I really liked the Folder Management interface (Figure 6), which I think even novice users will be able to figure out without even reading the manual. You can add your own folders and Users (but not Groups), control individual folder access and also choose whether you want folders served by iTunes and DLNA / UPnP AV.

Folder management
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Figure 6: Folder management

Iomega includes 5 licenses of its Retrospect Express HD backup software that can be used to back up Windows or Mac OS clients. It also can back up network shares, so can be used to back up the HMNHD’s shares, too. When you run the CD to install Retrospect Express, you also get a little app that will find the HMNHD and a copy of EMC’s Mozy Home "cloud" backup utility. 2 GB of free online storage are yours just for registering. More than that will cost you $4.95/month/per computer for "unlimited" storage.


The HMNHD was tested using our new, faster testbed and procedure that includes both Iozone and Vista SP1 file copy benchmarks (the full testing setup and methodology are described on this page). The test unit had the latest 1.029 firmware and was tested with 100 Mbps and 1000 Mbps LAN connections.

I was surprised, no, make that shocked, to see the product at the top of both the 100 and 1000 Mbps Average Write Performance charts! But a look at both the average read performance charts and the Throughput vs. Filesize plots (Figure 7) shows that the write averages are heavily skewed by cached performance that doesn’t drop out until the 512 MB file size test.

Throughput vs. filesize summary

Figure 7: Throughput vs. filesize summary

This is very unusual, because cached performance usually goes away once test file size exceeds NAS RAM, which is 64 MB for the HMNHD. I don’t really have an explanation for this unusual caching. But I ran the iozone tests three times and the behavior was consistent.

The Vista SP1 file copy tests shown in Figures 8 and 9 present a more accurate reflection of the HMNHD’s real-life performance.

Vista SP1 file copy write comparison - 1000 Mbps LAN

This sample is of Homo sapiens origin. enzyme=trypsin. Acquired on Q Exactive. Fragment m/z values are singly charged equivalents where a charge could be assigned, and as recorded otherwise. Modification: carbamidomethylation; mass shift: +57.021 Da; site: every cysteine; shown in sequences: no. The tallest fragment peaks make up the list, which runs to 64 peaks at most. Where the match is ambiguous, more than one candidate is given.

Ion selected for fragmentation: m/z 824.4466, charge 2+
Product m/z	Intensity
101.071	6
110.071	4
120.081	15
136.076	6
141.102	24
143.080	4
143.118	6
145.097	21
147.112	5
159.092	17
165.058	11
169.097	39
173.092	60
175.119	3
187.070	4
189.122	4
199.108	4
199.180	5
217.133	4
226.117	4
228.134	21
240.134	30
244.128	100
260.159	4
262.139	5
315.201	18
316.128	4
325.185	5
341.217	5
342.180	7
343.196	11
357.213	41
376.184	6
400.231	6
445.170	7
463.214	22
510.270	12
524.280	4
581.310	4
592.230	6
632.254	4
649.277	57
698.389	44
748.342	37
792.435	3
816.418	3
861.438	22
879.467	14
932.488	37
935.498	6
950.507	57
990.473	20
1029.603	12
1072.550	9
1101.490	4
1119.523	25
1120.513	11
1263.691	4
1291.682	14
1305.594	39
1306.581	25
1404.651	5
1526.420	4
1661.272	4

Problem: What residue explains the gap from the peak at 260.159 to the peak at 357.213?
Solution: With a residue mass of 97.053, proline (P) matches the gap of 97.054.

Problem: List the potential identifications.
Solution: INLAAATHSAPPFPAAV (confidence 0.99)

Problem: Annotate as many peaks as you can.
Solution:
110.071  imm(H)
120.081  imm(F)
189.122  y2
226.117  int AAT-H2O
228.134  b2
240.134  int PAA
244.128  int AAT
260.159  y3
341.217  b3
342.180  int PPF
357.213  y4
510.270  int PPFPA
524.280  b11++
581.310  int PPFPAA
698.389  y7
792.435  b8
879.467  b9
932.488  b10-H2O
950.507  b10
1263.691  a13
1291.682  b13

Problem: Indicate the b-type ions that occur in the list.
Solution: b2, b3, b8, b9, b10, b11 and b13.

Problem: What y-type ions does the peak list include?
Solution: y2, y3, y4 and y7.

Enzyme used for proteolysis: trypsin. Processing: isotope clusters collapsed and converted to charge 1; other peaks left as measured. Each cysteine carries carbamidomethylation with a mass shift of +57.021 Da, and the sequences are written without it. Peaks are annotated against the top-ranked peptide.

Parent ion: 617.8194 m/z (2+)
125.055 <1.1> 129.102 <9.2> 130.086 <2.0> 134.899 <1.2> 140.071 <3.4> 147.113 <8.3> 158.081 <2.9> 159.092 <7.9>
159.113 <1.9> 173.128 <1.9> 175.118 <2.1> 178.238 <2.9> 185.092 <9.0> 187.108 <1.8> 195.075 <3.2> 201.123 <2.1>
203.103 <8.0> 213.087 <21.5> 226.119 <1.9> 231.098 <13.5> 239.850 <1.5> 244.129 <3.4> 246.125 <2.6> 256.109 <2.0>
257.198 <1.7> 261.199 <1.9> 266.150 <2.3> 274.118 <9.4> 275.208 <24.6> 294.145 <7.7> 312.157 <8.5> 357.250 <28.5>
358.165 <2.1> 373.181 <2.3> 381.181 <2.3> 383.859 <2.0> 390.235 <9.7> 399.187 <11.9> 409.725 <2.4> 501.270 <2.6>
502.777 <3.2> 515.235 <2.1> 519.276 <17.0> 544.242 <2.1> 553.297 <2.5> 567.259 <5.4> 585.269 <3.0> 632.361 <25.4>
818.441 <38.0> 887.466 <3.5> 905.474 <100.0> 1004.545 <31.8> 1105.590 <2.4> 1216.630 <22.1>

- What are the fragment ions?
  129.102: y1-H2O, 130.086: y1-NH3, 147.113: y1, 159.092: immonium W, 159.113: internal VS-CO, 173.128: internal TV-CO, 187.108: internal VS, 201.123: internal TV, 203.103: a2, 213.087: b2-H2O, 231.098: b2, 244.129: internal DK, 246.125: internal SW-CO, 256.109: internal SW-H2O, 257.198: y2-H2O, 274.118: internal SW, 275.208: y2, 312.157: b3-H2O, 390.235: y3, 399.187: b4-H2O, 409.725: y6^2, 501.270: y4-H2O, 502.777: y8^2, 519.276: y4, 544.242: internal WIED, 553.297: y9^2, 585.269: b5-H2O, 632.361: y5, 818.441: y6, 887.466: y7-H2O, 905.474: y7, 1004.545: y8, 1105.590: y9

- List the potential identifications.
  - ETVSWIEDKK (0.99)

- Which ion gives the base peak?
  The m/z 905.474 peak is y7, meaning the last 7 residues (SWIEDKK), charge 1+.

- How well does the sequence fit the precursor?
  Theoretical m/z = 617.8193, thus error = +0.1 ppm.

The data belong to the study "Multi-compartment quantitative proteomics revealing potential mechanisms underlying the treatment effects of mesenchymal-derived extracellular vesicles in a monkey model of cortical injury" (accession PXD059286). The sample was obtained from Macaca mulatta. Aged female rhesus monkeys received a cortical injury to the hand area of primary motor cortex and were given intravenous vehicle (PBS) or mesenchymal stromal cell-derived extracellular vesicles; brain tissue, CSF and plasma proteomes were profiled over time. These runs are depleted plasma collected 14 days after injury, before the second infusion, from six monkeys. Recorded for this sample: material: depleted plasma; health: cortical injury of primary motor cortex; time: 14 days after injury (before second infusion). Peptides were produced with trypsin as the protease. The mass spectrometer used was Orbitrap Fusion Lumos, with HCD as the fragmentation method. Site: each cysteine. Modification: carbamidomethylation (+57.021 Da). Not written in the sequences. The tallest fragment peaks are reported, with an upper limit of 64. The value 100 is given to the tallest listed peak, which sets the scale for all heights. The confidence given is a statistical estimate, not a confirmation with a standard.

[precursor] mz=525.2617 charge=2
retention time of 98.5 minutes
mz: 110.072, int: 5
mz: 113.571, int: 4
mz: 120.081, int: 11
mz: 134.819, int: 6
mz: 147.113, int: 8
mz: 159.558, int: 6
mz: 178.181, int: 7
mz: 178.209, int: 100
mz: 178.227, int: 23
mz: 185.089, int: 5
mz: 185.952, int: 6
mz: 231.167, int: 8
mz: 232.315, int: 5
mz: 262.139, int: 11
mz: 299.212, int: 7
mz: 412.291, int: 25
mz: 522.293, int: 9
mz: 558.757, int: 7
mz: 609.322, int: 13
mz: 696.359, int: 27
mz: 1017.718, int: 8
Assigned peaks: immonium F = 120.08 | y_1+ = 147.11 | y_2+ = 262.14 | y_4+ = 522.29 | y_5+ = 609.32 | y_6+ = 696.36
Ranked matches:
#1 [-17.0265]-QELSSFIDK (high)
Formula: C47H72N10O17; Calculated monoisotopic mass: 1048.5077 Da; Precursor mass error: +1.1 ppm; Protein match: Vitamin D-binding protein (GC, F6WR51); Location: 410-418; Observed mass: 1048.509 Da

Figure 8: Vista SP1 file copy write comparison – 1000 Mbps LAN

The write results show that the NAS isn’t able to take much advantage of its Gigabit Ethernet LAN port with only 12.7 MB/s average write transfer rate. Figure 9 shows about a 2X improvment for read, however, averaging 27.9 MB/s. There is also about a 10 MB/s advantage over the Marvell-powered Buffalo and Linksys NASes.

Vista SP1 file copy read comparison - 1000 Mbps LAN

Figure 9: Vista SP1 file copy read comparison – 1000 Mbps LAN

For a competitive comparison, I chose the Linksys Media Hub and Buffalo LinkStation Live LS-CHL. Of the two, the Buffalo product is more closely matched for pricing and features, since it also is a single-drive NAS with media-serving capability. But I included the Linksys product too because of its media focus and similar performance.

Figure 10 shows the write comparison with a Gigabit LAN connection. Once you get past staring at the unusually high cached speed as lower file sizes, note the Iomega’s slight (~3 MB/s) throughput advantage starting from 1 GB files on up.

Competitive write comparison - 1000 Mbps LAN

Figure 10: Competitive write comparison – 1000 Mbps LAN

The read comparison in Figue 11 shows the HMNHD’s clear throughput advantage for all file sizes in the benchmark.

Competitive read comparison - 1000 Mbps LAN

Figure 11: Competitive read comparison – 1000 Mbps LAN

Closing Thoughts

I think that Iomega did a pretty good job with the Home Media Network Hard Drive’s feature set and has priced it competitively. Although you can get a Terabyte NAS for a bit cheaper (a WD My Book World or LaCie Network Space for around $165), $180 for the HMNHD’s combination of performance and features is pretty good.

But there are four things that I think would make a good product better:

  • Include a media import tool: Both the Cisco / Linksys Media Hub and refreshed HP MediaSmart Server include utilities that automatically find still image, music and video files and automatically copy them to the NAS. Given the intended buyer, I think this would be a helpful addition.
  • Idle drive spindown: There is no sense in having the drive spin if it is not being used. Even though total power consumption is 12W, lower is better. And buyers are paying attention to NAS power consumption, since they are on constantly.
  • Self-contained NAS backup: A big advantage that Buffalo products have is their ability to do scheduled NAS-to-NAS backup (although only to other Buffalo NASes). Even though the bundled Retrospect Express HD can be used to back up the HMNHD shares to other networked shares, it requires a computer to do it. Adding self-contained, scheduled backup to an attached USB drive or network share would be a very useful addition for data security
  • Integrate Mozy Home: Having a leading cloud storage service as a sibling company is an advantage that Iomega / EMC should take better advantage of. Mozy Home backup should be built into the NAS so that it can back itself up without depending on a client computer.

Check out the slideshow See the slideshow for more admin interface shots and internal photos